LOWER TOWNSHIP — Joe Salvatore knew it would take millions of dollars when he decided to restore one of the largest wooden post-and-beam airplane hangars left in America.
The 92,000-square-foot World War II hangar at Naval Air Station Wildwood was in a serious state of disrepair. It needed a new roof. Doors and windows were broken. Pigeons had soiled most of the historic building, where young men learned how to fly dive bombers — 42 of them losing their lives in the process.
That was 15 years and $3.2 million ago. The hangar is now a showpiece full of vintage military aircraft that draws thousands of visitors a year. It is host to a mixture of history-based and community events including airshows, historic lectures, swing dances, high school proms, big-band concerts, veterans ceremonies, residents fleeing coastal storms and even town hall meetings held by Gov. Chris Christie.
“The bulk of the money came from federal and state grants. It would be near impossible to get it from the private sector,” Salvatore said.
Work is under way with $500,000 in grant money from the state Department of Community Affairs and the New Jersey Historic Trust. An elevator is being installed and damages caused by a February 2010 blizzard and last year’s Hurricane Irene are being repaired.
Salvatore isn’t done yet, but if something doesn’t happen soon, he may have to find a new source of funding to finish the restoration. The state is about out of money for historic preservation. It is typically approved in public referendum bond issues along with money for open-space acquisition and farmland preservation.
The last such bond issue, $400 million approved in 2009 including $12 million for historic preservation, is almost gone, and there are no plans for a new one. Such bond issues take an act of the Legislature, a signature by the governor and an affirmative public vote. In a recession, it is not a high priority in Trenton.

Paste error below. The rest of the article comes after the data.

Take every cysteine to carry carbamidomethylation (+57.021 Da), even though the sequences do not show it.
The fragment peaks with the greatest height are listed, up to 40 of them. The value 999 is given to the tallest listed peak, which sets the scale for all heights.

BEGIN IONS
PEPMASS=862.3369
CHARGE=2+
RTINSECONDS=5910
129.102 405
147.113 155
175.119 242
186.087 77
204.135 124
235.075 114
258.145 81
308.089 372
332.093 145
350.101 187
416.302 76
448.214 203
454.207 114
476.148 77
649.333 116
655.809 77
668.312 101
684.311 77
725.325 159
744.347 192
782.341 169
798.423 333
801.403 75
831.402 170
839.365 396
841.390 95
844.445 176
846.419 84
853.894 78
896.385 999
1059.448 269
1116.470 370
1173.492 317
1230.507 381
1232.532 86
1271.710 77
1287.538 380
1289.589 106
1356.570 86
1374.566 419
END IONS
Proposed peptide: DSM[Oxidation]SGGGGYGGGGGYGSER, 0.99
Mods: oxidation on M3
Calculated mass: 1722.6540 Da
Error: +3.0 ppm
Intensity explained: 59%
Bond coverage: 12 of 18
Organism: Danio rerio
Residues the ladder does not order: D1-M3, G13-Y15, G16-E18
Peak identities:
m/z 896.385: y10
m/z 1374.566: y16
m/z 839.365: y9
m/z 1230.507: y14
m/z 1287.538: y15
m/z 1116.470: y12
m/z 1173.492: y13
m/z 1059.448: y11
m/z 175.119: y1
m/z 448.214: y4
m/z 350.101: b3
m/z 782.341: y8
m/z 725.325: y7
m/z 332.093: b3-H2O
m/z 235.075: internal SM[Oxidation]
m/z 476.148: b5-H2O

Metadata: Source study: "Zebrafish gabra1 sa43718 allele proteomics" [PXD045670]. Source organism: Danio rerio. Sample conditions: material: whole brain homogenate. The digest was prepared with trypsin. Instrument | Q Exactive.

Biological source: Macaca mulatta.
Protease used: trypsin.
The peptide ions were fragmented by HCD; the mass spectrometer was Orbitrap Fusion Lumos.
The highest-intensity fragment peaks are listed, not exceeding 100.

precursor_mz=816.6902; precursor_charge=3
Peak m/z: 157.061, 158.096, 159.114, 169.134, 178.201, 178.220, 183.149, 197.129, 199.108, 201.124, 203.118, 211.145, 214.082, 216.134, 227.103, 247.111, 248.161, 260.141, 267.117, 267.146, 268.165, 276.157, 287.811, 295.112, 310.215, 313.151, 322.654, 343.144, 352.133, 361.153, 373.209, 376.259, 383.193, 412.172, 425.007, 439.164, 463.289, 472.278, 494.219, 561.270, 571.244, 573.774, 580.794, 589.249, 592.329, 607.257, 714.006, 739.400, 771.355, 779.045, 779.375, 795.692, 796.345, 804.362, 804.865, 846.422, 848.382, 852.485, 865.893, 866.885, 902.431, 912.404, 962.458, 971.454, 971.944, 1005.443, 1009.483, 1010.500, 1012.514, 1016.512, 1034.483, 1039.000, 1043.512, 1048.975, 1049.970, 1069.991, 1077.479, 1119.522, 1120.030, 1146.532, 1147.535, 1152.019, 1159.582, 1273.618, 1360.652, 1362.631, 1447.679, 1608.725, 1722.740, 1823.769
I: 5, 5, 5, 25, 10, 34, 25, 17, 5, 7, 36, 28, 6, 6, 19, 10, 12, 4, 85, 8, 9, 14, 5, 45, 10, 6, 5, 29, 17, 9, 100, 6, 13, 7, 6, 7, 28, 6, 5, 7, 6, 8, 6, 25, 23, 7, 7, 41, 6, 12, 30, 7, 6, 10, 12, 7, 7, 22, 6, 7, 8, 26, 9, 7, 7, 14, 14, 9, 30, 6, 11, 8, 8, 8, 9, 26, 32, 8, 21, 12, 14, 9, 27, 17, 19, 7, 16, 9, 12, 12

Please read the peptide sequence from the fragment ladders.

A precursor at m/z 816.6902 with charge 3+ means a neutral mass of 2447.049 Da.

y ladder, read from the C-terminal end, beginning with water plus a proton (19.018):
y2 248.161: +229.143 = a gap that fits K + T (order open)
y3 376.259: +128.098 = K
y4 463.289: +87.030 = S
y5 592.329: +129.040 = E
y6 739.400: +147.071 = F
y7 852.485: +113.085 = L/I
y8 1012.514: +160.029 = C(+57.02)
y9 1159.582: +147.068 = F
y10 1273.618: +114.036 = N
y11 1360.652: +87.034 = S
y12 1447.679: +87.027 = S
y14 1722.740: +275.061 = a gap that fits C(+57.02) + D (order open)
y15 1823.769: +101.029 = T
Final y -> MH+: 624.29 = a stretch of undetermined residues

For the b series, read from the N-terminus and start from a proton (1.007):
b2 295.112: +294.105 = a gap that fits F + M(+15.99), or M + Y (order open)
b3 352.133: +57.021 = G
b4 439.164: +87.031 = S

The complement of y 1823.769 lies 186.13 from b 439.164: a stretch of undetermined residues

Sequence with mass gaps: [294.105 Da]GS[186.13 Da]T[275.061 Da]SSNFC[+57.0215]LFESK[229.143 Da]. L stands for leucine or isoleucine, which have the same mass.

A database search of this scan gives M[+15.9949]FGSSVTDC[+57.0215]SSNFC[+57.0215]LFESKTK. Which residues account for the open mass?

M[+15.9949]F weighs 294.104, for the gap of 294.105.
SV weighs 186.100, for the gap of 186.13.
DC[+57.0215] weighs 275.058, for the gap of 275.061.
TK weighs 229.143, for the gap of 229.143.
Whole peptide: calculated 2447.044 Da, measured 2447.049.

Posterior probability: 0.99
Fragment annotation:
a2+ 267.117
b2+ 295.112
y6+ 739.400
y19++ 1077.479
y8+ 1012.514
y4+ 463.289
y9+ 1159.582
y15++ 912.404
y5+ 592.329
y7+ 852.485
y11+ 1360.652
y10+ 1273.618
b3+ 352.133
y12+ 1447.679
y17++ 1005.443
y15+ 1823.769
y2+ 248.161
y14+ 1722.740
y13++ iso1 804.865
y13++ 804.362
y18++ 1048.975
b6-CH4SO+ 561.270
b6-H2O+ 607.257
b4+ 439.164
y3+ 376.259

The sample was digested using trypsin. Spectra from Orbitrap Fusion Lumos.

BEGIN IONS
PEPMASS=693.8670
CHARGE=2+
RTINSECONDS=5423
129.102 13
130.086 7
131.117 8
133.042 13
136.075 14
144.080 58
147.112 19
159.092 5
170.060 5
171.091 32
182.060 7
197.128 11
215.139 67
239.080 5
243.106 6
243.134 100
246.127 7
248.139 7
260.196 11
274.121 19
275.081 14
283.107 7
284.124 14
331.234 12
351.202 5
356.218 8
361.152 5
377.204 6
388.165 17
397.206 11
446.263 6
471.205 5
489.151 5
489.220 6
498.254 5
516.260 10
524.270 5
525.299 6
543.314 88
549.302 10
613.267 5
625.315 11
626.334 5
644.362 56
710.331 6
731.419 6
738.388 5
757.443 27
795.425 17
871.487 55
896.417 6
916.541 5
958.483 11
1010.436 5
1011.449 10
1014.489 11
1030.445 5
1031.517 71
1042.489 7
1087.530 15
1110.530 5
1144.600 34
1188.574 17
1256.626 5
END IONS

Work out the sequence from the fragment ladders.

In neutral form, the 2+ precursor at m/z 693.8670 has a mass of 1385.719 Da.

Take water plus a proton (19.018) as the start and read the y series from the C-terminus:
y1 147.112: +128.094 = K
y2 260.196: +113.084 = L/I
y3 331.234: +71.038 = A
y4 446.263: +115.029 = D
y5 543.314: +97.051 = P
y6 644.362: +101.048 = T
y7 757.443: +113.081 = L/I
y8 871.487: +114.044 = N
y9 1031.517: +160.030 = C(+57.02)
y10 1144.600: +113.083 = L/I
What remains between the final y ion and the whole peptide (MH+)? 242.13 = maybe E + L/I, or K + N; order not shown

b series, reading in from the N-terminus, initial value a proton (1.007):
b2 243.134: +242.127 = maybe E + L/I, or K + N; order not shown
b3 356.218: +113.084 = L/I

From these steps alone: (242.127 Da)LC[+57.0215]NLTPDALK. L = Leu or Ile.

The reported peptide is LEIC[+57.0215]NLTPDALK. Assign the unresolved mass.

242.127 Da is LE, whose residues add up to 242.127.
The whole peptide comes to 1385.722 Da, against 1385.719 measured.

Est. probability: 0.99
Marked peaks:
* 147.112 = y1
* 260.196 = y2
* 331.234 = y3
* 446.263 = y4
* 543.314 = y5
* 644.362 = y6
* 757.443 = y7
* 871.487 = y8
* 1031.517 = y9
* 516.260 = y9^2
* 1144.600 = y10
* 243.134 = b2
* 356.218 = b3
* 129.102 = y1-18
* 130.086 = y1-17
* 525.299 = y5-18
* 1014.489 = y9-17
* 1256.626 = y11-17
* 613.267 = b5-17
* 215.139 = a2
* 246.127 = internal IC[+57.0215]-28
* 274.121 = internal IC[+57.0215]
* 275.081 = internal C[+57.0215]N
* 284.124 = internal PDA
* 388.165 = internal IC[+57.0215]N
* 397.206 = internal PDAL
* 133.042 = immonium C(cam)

“There’s $1.2 million left. These will be the last grants we have,” said Executive Director Dorothy Guzzo of New Jersey Historic Trust, which administers the grants.
To put that into perspective, Guzzo said a recent survey of potential preservation projects showed at least $730 million is needed. The Capital Needs Survey was last done in 1990, when $400 million in projects were identified. Guzzo said many done after 1990 were not even on that list.
The money mostly goes for capital projects for buildings on the New Jersey Register of Historic Places. Historic buildings not on the register can still get funding for planning purposes but not bricks-and-mortar projects.
With money running out, the priority is to work on things such as roofs or windows.
Tom Carroll, chairman of the New Jersey State Cultural Trust, which gives out grants for history and the arts, said he had seen grant funding decline dramatically since 2008 as the economy tanked. Carroll said he would not “hold my breath” for another bond issue until the economy improves.
Guzzo said studies show that money going to historic preservation stimulates jobs, even more than new construction, as restorations are labor-intensive and much of the work takes highly skilled craftsmen.